year.  Now take your depreciation cost per year, divide that per CPU, 
and you get your average depreciation cost per CPU.  Even multiply that 
bv some appropriate factor to handle overhead (power, cooling, Mark Hahn 
clones, ...).  If you have "high" utilizations (over 70%) over the 
entire year, then you are "wasting" very little of that depreciation. 
Call the excess = 100% - utilization, and multiply that by your 
depreciation cost per year per CPU.  This is what you are effectively 
"throwing away" per CPU per year.  If you have many nodes and low 
utilization, your aren't effectively utilizing your resource and likely 
could have been using a smaller resource (e.g. a less costly one) more 
effectively.

Note that this scales both up and down, I picked 128 node as an example. 
   There are good models to suggest a lower bound size on this, and 
there are good models to show where it makes sense for bulk cycle delivery.

Simply put, when you work out a reasonable costing model, and work out 
the business plan in detail, this model can work (and does work) for 
specific types of usage.


> basic picture I present, but only at a tremendous risk for a general
> purpose business.  The only exceptions I know of personally are where
> somebody is already operating a cluster consultation service --
> something like Scalable Informatics -- that helps customers design and
> build clusters for specific purposes.  In some cases those customers

Heh... We do far more than that these days.  I'll avoid a commercial ... 
  Bug me off line if you want it.

> have "no" existing expertise or infrastructure for the cluster they need
> and can obtain a task-specific win by effectively subcontracting the
> cluster's purchase AND housing AND operation to SI, where SI already
> has space and resources and administration and installation support set
> up and can install and operate their client's cluster with absolutely
> minimal investment in node-scaled time.

Actually this model, is the important one.  Lower the barriers to usage, 
so that they can call up, get started right away.  There's lots more to 
it, building a viable and sustainable business model for this is *not 
easy* by any stretch of imagination.  What soured most people (and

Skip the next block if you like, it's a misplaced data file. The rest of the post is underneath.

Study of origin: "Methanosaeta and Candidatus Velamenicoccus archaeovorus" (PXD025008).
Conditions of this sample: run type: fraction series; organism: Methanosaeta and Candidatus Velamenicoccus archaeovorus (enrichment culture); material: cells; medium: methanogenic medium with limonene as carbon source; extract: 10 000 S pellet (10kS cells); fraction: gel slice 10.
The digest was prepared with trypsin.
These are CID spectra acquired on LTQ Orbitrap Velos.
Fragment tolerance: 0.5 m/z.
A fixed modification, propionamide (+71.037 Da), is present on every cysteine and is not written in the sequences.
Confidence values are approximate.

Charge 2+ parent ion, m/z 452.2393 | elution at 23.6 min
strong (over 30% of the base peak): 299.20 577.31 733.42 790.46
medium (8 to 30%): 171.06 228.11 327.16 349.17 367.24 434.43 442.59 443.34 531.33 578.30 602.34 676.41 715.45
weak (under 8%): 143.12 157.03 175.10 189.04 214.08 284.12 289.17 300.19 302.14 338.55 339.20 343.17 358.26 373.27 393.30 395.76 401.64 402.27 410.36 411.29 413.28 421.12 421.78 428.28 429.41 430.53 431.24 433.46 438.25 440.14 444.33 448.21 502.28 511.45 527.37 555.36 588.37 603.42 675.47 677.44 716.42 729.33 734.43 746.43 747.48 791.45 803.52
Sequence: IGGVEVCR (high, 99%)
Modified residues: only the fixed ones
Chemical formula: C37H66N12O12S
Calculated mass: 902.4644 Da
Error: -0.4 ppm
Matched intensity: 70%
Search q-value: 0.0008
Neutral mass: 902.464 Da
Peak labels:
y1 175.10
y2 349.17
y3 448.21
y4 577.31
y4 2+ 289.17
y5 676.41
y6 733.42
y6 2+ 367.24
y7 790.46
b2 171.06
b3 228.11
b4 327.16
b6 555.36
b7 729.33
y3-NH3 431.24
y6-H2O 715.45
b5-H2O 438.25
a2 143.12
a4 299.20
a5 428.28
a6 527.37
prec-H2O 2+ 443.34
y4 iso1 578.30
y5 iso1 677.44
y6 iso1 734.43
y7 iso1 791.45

investors) on this in the late 90's and early 00's was the promise that 
end users would run to this model going forward due to the huge cost of 
running their own stuff.

Turns out that the assumption of the huge cost of running their own 
stuff was small compared to the cost of the aging of the hardware.  As 
Robert pointed out, as the hardware ages, end users get less value. 
Call this the Moore's law based value drain.  In 2 years time, it is 1/2 
  the speed of the new stuff.  Unless your depreciation model takes this 
into account, and front-loads these costs into your pricing, you are 
going to lose, as your customers expect (and in one case, demanded) that 
we have the top-o-the-line stuff up, always.  Of course, this is just 
like the new-car effect.  As soon as you drive your new car off the 
dealer lot, it loses value.  As soon as your machines start to age, they 
lose value.  And few customers want to pay a premium to work on such 
machines, or on any machines for that matter.

What they want is to buy cycles in bulk, either delivered from local 
machines, or remote machines (most prefer local).  A cluster is a bulk 
supply of processing cycles.  You want the most cost effective cycles 
that maximize your productivity.  In the majority of cases, these cycles 
are best procured locally.  Get the cycles in house, and use them.  In 
some cases, the costs to host locally would be far higher than remote 
hosting, and the cycles aren't needed that often.  These are the cases 
where you need this sort of service.  The problem is the pricing model. 
  Cycles are not premium services, they are bulk supply.  The more you 
can supply the better.  The more that are cost effective to supply the 
better.

Where I am going with this is that the vast majority of the ASP business 
models of old were garbage (fit with the times).  Now saner business 
models have to a degree emerged, but there are no willing investors in 
such things.  Hence the cycles that are delivered tend to be "extra".

> 
> Note that doing THIS provides you with all sorts of things that alter
> the basic equation portrayed above -- you already have an income from
> the consultative side and don't have to "live" on what you make running
> clusters, you don't actually buy the cluster and rent it out, the client
> buys the cluster and pays you to house and run it (so you don't have to
> deal with depreciation or rollover renewal, they do), you have
> preexisting but scalable infrastructure support for cluster installation
> and software maintenance, etc.  Even here I imagine that the margins are
> dicey and somewhat high risk, but maybe Joe will comment.  Maybe not --
> I doubt that he'd welcome more competition, since there is probably
> "just enough" business for those fulfilling the need already.  I don't
> view this as a high-growth industry...;-)


Nah, nothing to see here, move along, move along ....

The important thing in any viable business is adaptation, ability to 
adjust the business model to reflect how customers want to work, in such 
a way that it is a win for everyone.  We have adapted and changed over 
time, and continue to do so.  This is in part as our customers needs 
have changed, and what problems they consider to be major ones have changed.

HPC is a great market.  No significant investment capital interest to 
speak of (this is a down side), but good growth year over year 
(10-20+%), a large size ($10B), and Microsoft just joined the market. 
Maybe, someday, the downside will be fixed.  Competition tends to follow 
from investment.

Joe

> 
>    rgb
> 


-- 

Joseph Landman, Ph.D
Founder and CEO
Scalable Informatics LLC,
email: landman at scalableinformatics.com
web  : http://www.scalableinformatics.com
phone: +1 734 786 8423
fax  : +1 734 786 8452 or +1 866 888 3112
cell : +1 734 612 4615